Lomborg then looks at the hurricane argument, which is weak, and does what the Gore crowd doesn’t and assesses the cost of past hurricanes if they hit the US today, which really puts things in perspective:A rise in malaria in warmer regions is given as part of the case for implementing Kyoto. Lomborg compares the effect of Kyoto on malaria with the impact of a specific campaign aimed at reducing it.

The cost and impact of implementing Kyoto are never brought to the public’s attention. I wonder why that is? Lomborg presents the following graph, which might provide the answer:

The cost of Kyoto runs into trillions of dollars. The effect is marginal. Nothing highlights the fact that the Left is more concerned with symbolism over actual results than its feverish desire that all countries sign on to Kyoto. Lomborg then deals with a number of other issues before finishing off with:

To put it very bluntly, the Kyoto Protocol would likely cost at least $180 billion a year and do little good. UNICEF estimates that just $70-80 billion a year could give all Third World inhabitants access to the basics like health, education, water and sanitation. More important still is the fact that if we could muster such a massive investment in the present-day developing countries this would also give them a much better future position in terms of resources and infrastructure from which to manage a future global warming. What would we rather do first?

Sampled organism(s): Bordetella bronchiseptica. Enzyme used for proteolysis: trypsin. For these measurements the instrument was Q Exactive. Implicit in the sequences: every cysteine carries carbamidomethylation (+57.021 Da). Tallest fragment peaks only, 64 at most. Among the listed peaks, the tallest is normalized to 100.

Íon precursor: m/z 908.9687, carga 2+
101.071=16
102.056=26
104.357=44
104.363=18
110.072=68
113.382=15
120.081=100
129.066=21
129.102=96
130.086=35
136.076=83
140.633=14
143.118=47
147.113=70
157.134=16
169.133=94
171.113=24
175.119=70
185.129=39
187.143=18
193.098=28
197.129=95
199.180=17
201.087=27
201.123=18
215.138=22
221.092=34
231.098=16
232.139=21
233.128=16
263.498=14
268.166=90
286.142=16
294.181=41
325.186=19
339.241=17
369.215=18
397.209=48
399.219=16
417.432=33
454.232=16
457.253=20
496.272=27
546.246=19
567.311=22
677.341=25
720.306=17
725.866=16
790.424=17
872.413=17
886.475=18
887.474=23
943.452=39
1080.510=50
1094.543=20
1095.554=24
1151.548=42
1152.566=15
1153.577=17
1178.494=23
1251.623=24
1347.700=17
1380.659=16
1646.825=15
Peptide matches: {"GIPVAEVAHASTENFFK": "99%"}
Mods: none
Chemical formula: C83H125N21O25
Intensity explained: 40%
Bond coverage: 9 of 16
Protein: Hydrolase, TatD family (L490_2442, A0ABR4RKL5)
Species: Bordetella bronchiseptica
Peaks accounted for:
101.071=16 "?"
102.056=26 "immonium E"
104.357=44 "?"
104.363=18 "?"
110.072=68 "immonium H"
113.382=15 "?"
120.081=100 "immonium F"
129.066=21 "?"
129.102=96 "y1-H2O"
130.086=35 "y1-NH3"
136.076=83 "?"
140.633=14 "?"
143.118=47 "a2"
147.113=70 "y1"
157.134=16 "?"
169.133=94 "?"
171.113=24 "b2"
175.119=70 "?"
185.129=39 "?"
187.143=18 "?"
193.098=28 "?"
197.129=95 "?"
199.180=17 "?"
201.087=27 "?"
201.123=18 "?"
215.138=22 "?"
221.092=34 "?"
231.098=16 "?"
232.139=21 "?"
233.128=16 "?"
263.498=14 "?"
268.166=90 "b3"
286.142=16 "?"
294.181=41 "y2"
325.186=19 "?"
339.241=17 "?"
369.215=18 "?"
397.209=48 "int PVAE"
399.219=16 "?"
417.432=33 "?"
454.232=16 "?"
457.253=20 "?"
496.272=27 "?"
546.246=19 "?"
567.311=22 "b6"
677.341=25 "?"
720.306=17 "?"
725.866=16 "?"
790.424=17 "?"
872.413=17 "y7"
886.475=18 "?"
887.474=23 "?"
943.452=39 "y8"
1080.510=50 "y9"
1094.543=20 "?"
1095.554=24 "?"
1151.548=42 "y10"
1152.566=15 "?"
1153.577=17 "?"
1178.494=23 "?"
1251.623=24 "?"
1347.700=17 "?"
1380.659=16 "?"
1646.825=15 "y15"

What would I rather do first? How about shutting down the United Nations, spinning off a non-corrupt UNICEF successor and spending the money on dealing with those things listed above? Sounds like a good first step to me.

Categories: Climate Change